Putting the possibility of building a third temple aside, (this is a theoretical question), if the third temple was rebuilt, would the sotah ritual still apply like it did during the second temple period? Or would the takkanah against the ritual (see https://www.sefaria.org/Mishnah_Sotah.9.9) still apply in the third temple era?

  • 3
    What has changed since the day before the Temple was destroyed that would make you suspect the rule tomorrow might be different?
    – Double AA
    Commented Oct 16, 2023 at 14:59
  • That was just me guessing. Anyone can guess. What are you looking for here in an answer?
    – Double AA
    Commented Oct 16, 2023 at 15:58
  • Say a Halacha or responsa brought down on an issue in a source like the shulchan aruch or some other code of Jewish law @DoubleAA
    – Kirk
    Commented Oct 16, 2023 at 16:01

2 Answers 2


The Torah teaches that in the future, G-d will "circumcise our hearts"

And the L-rd, your G-d, will circumcise your heart and the heart of your offspring (Devarim 30:6)

The Ramban (ad loc.) teaches that this means that the "physical lust" part of our being will be removed by G-d. Our Yetzer Hara will be removed and thus we have no more physical lusts anymore.

To extrapolate this, maybe we can say that the Sotah-process is not needed anymore, since there won't be any lusts anymore.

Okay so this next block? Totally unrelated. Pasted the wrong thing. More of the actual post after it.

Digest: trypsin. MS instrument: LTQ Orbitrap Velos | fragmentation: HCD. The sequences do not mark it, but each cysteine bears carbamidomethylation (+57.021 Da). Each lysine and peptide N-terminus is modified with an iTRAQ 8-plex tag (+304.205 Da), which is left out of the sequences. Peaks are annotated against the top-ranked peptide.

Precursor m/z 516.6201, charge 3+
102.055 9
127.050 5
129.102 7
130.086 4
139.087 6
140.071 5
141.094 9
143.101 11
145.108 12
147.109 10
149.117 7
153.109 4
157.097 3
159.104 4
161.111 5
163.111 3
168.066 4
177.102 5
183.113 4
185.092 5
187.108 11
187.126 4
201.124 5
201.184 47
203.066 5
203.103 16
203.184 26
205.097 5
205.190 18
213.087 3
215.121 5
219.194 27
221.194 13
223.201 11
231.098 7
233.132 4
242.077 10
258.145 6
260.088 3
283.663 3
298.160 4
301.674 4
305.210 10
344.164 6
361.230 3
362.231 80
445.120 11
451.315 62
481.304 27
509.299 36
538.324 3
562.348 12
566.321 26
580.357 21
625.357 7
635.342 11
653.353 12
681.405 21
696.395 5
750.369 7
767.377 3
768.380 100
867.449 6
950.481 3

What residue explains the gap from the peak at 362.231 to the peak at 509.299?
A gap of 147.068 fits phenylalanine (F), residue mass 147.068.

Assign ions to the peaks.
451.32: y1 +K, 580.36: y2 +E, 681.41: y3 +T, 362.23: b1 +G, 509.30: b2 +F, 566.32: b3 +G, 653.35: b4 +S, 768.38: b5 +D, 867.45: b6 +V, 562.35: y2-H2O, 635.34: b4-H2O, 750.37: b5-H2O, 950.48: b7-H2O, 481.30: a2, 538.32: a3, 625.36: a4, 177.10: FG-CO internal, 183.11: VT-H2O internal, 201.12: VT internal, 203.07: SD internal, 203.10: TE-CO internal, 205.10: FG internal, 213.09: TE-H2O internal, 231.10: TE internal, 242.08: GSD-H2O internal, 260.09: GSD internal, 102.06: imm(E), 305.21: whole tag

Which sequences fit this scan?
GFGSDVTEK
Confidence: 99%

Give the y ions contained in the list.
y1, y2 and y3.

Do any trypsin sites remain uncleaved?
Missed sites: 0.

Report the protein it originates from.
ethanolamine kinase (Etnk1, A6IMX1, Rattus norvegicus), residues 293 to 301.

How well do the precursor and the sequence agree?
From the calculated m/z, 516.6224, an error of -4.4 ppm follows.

I have searched many places for מֵי הַמָּרִים בֵּית הַמִּקְדָּשׁ הַשְּׁלִישִׁי but it does not show up any source-based explanations.

In my answer here I quoted the Malbim on Zecharya where it explains that after Moshiach comes, every form and trace of idolatry will be removed from us.

  • Are you saying that the Sotah mitzvah will probably become kinda sorta dormant kinda like " א֛וֹב א֥וֹ יִדְּעֹנִ֖י"? Commented Oct 18, 2023 at 14:20
  • Maybe, I don't know. I do know that there are prophecies that tell us we will not have an yetzer hara anymore.
    – Shmuel
    Commented Oct 18, 2023 at 14:26

During the Second Temple period, there were a lot of philanderers; the Sotah process was intended for when adultery was a rare and shocking event, so it stopped working; eventually the rabbis stopped doing it.

By that logic, whether to use it in the next Temple will depend, simply enough, on whether there will be a lot of philanderers. And whether that will happen ... gets to the question of expectations about the Third Temple.

  • Thanks, so in that case the takkanah is not forever binding but conditional on similar circumstances. Appreciated, do you have a source for that assertion, however? @shalom
    – Kirk
    Commented Oct 16, 2023 at 16:28
  • @KirkBellard This answer provided no source for such an assertion.
    – Double AA
    Commented Oct 16, 2023 at 16:29
  • On the flip side, it might also depend on whether there are any philanderers. Which makes this question more philosophical if so
    – Rabbi Kaii
    Commented Oct 16, 2023 at 16:43
  • The Tosefta says because the procedure is for a safek, and this is a vadai. The pasuk of le efkod was an asmachta. Therefore, I would read the current psak as: "do it, unless there are lots of philanderers."
    – Shalom
    Commented Oct 16, 2023 at 17:06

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